HIE Data Supporting Value-Based Care Management in ColoradoDate: July 13th, 2016Category: CORHIO e-NewsletterTopics: Care Coordination, Population Health, Value-Based Care, Accountable Care
Community Health Partnership, an Accountable Care Organization in the Colorado Springs area, is utilizing data from the CORHIO health information exchange for care management and patient interventions.
Community Health Partnership in Colorado Springs is a large Regional Care Collaborative Organization (RCCO) working in four counties with more than 40 provider practices, area hospitals, community mental health centers, public health, EMS and others. They began enrolling Medicaid beneficiaries in 2011 and immediately set out to solve technology-related problems including insufficient claims data for timely patient intervention, difficulty identifying dual-eligible patients, and struggles with obtaining data for out-of-network encounters.
Supplementing Claims Data
In the beginning, Community Health Partnership relied on Medicaid claims data to achieve key performance indicators (KPIs), such as post-partum check-ups with new mothers. “For post-partum check-ups, we were having to do that off of claims data, which is impossible because the claims data is 3-4 months dated and the window for having the post-partum check was within a month,” says Jim Calanni, Chief Technology Officer at Community Health Partnership.
To work around the untimeliness of claims data, for certain purposes, Community Health Partnership worked with CORHIO to developed customized reports using HIE data to identify new births in their member population. Community Health Partnership’s member files are sent to CORHIO daily and automatically matched to find recent emergency department admits and discharges from participating hospitals in the network. Care managers use this real-time information for patient follow-up with the new mothers. Now with less reliance on the claims data, the process has been sped up and Community Health Partnership has improved this KPI.
Dual Medicare/Medicaid Patient Identification
As the Medicaid administrator for the second largest population in Colorado, it’s a contractual requirement for Community Health Partnership to complete service coordination plans for all Medicaid/Medicare eligible members within a short timeframe after an emergency department event. However, this information wasn’t readily available.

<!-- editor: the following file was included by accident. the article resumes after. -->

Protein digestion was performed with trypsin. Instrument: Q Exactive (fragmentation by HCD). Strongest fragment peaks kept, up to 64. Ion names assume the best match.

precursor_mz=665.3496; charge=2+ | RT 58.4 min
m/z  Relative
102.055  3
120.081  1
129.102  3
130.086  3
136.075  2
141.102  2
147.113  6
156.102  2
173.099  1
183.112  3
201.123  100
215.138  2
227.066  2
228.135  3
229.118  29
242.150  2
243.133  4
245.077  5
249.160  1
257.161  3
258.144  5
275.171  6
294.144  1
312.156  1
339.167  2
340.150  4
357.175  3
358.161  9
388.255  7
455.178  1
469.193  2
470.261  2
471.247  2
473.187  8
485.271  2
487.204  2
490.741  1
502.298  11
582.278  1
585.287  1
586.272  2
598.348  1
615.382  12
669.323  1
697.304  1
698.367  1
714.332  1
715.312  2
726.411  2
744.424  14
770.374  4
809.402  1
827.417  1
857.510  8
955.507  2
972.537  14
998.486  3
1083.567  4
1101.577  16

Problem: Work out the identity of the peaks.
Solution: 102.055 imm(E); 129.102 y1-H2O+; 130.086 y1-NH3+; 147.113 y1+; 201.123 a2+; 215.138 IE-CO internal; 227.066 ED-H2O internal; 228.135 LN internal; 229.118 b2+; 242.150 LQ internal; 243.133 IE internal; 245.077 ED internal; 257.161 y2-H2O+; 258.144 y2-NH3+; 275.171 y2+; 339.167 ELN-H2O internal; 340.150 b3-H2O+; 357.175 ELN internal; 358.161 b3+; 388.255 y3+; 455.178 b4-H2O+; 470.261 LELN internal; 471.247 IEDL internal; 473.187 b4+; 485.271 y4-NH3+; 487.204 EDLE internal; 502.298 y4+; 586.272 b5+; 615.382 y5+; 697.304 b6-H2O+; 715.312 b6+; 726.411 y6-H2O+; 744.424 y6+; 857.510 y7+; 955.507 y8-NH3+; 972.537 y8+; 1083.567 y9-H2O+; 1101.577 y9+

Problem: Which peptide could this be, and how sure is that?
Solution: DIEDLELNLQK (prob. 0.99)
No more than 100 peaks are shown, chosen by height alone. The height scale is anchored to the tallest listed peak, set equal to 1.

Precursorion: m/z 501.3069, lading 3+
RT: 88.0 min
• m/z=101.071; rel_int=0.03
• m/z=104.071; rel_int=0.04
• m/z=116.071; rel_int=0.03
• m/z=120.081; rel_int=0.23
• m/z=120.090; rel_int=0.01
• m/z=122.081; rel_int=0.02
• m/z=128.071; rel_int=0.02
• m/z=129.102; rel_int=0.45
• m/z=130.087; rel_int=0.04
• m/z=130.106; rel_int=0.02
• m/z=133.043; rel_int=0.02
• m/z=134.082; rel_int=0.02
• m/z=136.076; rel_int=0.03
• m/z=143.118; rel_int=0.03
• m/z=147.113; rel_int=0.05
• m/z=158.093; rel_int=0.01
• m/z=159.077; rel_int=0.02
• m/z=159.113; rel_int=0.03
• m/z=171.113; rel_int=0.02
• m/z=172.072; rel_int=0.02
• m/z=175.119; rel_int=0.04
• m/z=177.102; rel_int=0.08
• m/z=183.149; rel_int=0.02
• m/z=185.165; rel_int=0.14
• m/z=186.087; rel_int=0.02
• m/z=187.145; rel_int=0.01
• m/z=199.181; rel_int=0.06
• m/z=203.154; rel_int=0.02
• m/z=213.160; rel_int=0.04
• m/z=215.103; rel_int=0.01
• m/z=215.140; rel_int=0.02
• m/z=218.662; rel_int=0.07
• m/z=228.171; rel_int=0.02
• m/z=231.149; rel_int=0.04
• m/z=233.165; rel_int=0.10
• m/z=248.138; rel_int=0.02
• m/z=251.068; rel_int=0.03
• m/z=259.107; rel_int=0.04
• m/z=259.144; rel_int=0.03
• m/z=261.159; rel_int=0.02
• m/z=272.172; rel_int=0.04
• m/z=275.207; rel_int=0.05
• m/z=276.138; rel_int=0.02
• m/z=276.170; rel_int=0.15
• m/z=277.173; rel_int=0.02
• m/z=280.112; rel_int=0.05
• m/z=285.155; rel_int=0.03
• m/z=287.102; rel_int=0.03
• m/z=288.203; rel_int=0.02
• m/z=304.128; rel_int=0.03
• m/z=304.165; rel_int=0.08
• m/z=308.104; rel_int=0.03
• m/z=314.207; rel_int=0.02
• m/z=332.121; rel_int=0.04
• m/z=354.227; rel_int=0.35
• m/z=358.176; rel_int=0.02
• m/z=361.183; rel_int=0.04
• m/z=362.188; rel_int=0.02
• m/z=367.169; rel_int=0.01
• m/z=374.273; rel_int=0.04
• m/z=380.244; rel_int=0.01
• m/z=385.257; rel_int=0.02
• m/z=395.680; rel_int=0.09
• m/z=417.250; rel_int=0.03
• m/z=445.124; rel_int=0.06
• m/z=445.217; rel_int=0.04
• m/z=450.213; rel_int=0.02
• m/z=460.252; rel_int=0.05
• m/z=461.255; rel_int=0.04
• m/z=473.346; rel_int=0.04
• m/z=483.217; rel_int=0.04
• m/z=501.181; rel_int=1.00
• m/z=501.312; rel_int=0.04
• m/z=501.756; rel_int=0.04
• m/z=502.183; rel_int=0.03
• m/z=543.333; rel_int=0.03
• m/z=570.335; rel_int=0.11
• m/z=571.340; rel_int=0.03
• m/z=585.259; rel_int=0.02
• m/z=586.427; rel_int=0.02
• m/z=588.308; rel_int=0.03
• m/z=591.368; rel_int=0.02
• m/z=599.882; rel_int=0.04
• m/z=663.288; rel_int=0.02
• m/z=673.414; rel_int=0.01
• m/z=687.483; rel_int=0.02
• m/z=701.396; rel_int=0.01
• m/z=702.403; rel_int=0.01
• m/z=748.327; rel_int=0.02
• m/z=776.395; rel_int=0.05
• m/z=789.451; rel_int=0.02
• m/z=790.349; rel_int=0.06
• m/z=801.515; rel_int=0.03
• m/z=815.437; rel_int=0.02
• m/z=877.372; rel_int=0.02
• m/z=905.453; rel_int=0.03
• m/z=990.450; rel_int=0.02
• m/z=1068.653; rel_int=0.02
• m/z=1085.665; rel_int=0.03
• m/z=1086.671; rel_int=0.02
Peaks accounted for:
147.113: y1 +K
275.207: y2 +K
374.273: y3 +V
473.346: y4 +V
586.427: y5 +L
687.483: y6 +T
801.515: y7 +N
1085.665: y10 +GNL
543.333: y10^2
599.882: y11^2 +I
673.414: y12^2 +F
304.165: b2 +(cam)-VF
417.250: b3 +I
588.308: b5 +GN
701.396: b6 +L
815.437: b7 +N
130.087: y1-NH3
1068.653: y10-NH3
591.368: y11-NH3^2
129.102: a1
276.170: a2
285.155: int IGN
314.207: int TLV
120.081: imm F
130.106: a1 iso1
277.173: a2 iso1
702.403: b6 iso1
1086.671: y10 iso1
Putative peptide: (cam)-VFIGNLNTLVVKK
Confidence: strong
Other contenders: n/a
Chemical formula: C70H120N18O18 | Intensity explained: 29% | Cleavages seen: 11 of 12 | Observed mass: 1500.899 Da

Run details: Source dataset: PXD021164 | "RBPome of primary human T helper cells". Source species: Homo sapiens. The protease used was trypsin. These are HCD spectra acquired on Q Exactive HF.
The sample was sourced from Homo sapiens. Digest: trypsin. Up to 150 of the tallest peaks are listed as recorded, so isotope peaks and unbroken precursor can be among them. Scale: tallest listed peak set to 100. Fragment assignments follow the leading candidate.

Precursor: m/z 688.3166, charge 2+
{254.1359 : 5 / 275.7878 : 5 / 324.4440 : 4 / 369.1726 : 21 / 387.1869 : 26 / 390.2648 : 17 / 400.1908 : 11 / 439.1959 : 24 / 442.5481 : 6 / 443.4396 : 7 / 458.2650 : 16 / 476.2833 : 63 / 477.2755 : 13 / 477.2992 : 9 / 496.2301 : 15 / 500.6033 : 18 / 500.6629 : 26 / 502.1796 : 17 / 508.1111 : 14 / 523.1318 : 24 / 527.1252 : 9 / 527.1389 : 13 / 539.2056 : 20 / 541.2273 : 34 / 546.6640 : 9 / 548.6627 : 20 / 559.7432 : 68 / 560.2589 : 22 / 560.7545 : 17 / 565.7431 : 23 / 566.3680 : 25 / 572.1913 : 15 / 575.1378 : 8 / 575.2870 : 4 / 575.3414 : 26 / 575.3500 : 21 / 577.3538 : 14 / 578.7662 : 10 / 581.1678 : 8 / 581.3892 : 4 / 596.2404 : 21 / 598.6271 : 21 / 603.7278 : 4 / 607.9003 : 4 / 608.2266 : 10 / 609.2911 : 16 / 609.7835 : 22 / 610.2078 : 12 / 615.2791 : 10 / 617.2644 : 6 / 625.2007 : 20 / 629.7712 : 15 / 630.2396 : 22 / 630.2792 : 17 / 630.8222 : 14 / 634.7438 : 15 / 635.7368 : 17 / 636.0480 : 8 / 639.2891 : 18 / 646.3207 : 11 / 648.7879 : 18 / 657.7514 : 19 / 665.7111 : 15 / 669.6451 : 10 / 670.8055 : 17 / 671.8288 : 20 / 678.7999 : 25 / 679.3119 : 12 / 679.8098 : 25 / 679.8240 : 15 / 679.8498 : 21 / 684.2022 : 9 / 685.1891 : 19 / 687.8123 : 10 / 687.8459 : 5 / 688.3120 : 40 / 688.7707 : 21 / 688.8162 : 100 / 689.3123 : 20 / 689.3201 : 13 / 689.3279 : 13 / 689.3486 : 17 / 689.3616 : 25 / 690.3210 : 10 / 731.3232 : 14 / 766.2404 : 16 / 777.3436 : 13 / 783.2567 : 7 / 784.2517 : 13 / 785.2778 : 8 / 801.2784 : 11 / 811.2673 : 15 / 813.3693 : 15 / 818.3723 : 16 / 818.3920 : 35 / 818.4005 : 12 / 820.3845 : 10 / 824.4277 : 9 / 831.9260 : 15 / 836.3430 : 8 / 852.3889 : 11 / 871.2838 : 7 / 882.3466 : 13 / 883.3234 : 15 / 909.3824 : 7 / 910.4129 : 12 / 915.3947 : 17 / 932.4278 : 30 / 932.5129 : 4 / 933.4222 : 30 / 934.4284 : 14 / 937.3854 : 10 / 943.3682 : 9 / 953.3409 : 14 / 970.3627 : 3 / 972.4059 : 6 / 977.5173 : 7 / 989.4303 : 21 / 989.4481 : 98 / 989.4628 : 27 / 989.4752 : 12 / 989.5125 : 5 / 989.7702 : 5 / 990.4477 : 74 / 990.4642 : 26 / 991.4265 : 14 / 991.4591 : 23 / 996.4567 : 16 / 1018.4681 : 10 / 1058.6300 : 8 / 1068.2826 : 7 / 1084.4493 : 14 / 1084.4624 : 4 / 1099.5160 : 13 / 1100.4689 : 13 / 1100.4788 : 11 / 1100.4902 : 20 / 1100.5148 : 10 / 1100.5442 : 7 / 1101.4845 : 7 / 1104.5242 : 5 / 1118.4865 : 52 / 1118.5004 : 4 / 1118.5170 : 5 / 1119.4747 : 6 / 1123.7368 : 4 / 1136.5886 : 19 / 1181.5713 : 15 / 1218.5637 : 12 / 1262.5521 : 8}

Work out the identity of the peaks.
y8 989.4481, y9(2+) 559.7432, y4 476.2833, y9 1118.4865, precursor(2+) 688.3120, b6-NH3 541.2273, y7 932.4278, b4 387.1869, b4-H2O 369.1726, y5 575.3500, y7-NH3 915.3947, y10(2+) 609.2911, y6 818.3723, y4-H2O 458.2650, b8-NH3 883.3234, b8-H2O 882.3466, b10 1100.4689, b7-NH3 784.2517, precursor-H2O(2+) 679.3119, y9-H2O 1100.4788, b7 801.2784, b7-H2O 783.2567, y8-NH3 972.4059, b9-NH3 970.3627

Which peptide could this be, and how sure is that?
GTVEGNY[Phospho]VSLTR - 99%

“Our care managers had certain data resources, like hospital discharge information, and state information, but it was too late, so we were having a hard time knowing when dual patients were having an event,” says Kim Ball, HIE Manager at Community Health Partnership. “On a typical monthly basis, our care coordinators looking at duals were getting notices on 6-12 patients a month. We suspected this was not accurate, but our team couldn’t figure out how to get better information.”
Community Health Partnership turned to CORHIO to develop an easy way to identify dual Medicare/Medicaid patients by applying Medicaid and Medicare ID numbers across their patient roster. This joint effort to identify dual-eligible patients increased visibility from an average of 10 to 300 patients in the first month alone. Now, Community Health Partnership is working with their care managers on improving care coordination for these previously unidentified patients.
Customized Encounter Notifications
Without visibility into real-time patient encounters that happen throughout the state, Community Health Partnership’s care managers can be unaware of recent hospital visits and changes in condition for their population of patients. So they worked with CORHIO to identify those patients who need intervention or follow-up from care using recent encounter and lab data. For example, they developed quantitative A1C reporting, including actual lab values, so care managers can monitor diabetes patient progress.
“We see much more value coming in these more timely reports from CORHIO,” says Ball.
Community Health Partnership’s goal is to achieve a fully interconnected healthcare community, meaning that every acute care hospital, outpatient clinic, physician practice and a multitude of ancillary providers in the Pikes Peak Region will be exchanging data. This will require a significant outreach effort in 2016 and beyond, combined with strong, continuous and long-term technical support and infrastructure provided by CORHIO. “It’s been a true partnership and collaborative effort,” says Calanni.
“CORHIO is a great partner and we’re learning from each other as we go. We’re not just putting out data, we’re making it actionable,” says Ball. “Different teams here need different datasets. We need to make it actionable for the people who need it.”